In my continuing effort to keep abreast of urban history-themed apps for mobile devices, today I’m featuring a new IPhone app developed by a team from the Edinburgh College of Art and University of Edinburgh, Walking Through Time. It syncs historical maps of Edinburgh with the current, GPS-enabled map on your IPhone so you can navigate both geographically and chronologically as you stroll around Edinburgh. You can set the application to follow maps from a range of different time periods, 19th and 20th century. You can also toggle back and forth between old and new, or customize the transparency level to view both maps at the same time. A set of walking tours gives the application some structure if you don’t want to wander aimlessly. (more…)
Posts Tagged ‘Boston’
In July of this year Asian Longhorned Beetles were found in six red maple trees in a wooded area about a mile from my house in Boston’s Roslindale neighborhood. Asian Longhorned Beetles bore into hardwood trees like birch, maple, and elm, eventually killing them if left untreated. Authorities consequently set up a quarantine area that includes my street. This means no one is allowed to transport firewood or yard waste out of the area, and an inspection is being conducted within the quarantine zone. There is a particular concern for the trees of Arnold Arboretum, which lies within the quarantine area.
In 2008 there was an Asian Longhorned Beetle outbreak in Worcester, Massachusetts. The city was forced to cut down 25,000 trees. Here’s a before and after comparison:
With old trees, as with historic buildings and artifacts, sometimes you don’t know what you’ve got ‘til it’s gone. (more…)
I’ve seen two interesting open air history exhibitions this spring, a permanent (or at least semi-permanent) one in Alexanderplatz, Berlin about the fall of the Berlin Wall:
And a temporary (one month) one in the Kamppi plaza in Helsinki about Warsaw Pact countries and their efforts to shed Communism during the Soviet Union’s final years:
I watched a steady stream of people checking out both of these exhibitions. With the Kamppi exhibition, I think one of the reasons people stopped to investigate was that it presented an unexpected change to a public space that was otherwise very familiar. In other words, if you walk through Kamppi plaza every day on your commute and suddenly the landscape changes, you want to know why. I’m interested in the idea of inserting some public history into public spaces for just a month or two so that it becomes an event, as opposed to those permanent historic markers on buildings that start to blend into the background and almost become invisible over time. There’s also the concept of it being right in the middle of your path, instead of having to make an active choice to walk into a museum to see an exhibition. I’m wondering if this would be a good thing to try in Boston, perhaps at Quincy Market, or along the Esplanade?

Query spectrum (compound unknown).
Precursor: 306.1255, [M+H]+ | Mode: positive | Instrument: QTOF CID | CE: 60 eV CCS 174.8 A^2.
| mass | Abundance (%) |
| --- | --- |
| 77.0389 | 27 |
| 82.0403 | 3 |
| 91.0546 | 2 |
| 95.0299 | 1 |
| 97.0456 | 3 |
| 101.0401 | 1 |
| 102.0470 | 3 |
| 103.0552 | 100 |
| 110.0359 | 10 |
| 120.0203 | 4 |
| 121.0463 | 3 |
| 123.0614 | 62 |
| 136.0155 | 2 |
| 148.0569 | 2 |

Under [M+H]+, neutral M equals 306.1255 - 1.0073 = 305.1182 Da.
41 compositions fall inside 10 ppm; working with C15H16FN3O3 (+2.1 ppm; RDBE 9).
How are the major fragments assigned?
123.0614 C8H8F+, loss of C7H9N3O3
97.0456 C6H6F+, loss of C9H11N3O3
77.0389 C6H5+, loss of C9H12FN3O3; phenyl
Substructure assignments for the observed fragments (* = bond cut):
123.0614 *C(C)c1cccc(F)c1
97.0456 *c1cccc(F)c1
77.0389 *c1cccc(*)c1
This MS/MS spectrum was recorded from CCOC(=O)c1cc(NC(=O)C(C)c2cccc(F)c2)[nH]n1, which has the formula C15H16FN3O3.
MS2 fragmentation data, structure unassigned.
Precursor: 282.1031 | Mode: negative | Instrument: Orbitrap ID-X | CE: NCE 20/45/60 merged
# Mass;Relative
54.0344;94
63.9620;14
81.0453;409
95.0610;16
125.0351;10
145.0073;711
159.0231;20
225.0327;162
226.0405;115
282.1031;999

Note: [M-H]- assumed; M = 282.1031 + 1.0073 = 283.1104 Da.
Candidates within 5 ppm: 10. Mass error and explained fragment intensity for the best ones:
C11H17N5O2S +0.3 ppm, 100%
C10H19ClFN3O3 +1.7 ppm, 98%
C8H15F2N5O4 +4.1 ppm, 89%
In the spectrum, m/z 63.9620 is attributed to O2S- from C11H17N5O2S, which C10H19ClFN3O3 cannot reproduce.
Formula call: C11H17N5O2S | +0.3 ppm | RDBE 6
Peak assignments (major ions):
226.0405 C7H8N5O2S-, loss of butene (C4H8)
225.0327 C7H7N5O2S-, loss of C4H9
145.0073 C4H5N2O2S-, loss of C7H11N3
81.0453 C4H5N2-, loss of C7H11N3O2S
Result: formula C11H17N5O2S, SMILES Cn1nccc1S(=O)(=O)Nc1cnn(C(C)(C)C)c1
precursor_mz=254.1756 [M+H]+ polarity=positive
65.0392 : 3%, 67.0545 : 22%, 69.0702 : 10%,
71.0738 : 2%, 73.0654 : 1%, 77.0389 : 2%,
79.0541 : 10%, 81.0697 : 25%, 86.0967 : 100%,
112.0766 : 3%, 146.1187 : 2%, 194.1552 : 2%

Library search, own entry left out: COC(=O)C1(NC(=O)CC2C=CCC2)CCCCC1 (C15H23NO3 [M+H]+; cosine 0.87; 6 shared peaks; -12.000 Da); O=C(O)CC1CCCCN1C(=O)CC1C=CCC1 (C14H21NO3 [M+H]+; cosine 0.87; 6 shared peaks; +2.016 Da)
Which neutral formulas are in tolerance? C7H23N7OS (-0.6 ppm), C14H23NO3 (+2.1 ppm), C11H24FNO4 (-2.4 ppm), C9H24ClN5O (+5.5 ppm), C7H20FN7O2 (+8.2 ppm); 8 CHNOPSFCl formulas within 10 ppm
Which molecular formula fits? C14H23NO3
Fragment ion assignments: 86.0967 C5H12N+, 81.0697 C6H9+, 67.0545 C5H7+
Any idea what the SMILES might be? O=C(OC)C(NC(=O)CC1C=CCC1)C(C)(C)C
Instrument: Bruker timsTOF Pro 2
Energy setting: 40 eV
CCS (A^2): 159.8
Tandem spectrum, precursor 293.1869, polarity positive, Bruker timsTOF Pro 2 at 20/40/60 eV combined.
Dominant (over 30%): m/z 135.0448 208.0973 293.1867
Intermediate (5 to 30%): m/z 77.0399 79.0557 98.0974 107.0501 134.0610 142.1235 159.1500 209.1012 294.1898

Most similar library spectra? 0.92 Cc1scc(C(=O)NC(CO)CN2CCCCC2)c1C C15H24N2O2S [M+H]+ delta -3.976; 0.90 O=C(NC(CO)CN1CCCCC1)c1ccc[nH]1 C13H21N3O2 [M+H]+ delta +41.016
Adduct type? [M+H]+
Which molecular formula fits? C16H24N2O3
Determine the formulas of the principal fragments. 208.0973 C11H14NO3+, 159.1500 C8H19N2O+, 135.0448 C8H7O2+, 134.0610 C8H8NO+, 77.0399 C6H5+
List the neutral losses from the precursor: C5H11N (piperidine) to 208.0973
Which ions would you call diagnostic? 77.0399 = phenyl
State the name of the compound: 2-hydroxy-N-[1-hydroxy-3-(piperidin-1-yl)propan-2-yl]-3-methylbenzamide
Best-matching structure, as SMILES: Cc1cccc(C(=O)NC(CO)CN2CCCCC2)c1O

I just heard about the work of Eric Fischer, a programmer in the San Francisco area who has created a series of maps of major cities showing where people take photographs. Because the public photo-sharing websites Flickr and Picasa enable geo-tagging of the images people upload, Fischer was able to create maps that show the hot-spots—the places that are photographed by many people every day. This is interesting for my research because it could help city museums visualize the urban spaces that are most important to the public—the places that possess a high amount of social capital, the ones we want to remember.
A tagline on the Greater Boston Convention and Visitors Bureau website reads: “America’s birthplace. History’s showcase. The past is present in Boston.” Meanwhile, Frommers.com calls Boston “relentlessly historic.” And Fodors.com says “to Bostonians, living in a city that blends yesterday and today is just another day in their beloved Beantown.” History is the core of Boston’s brand.
Consequently, I have found it interesting to move to a city that doesn’t particularly consider itself historic. Turku maybe, but not Helsinki. (more…)
In mid-March I spent a week in Berlin, at a conference for Fulbright fellows from all over Europe. In between sessions I did some exploring: the city museum, the Holocaust Memorial, Brandenburg Gate, the Jewish Museum, Checkpoint Charlie, and a strange, edutainment site called “The Story of Berlin.”
What that week showed me is that for Berlin history, there is only one game in town: the Wall. (more…)
While I am here I am working informally with the Helsinki City Museum, exchanging information and ideas. So far I have visited three of their ten sites, met with the senior staff, and toured two storage facilities. I will write much more about their work in coming days, but for now, a want to give a few first impressions.
I can’t help but start with the fact that the Helsinki City Museum is considerably larger than its Boston counterpart, in every way: (more…)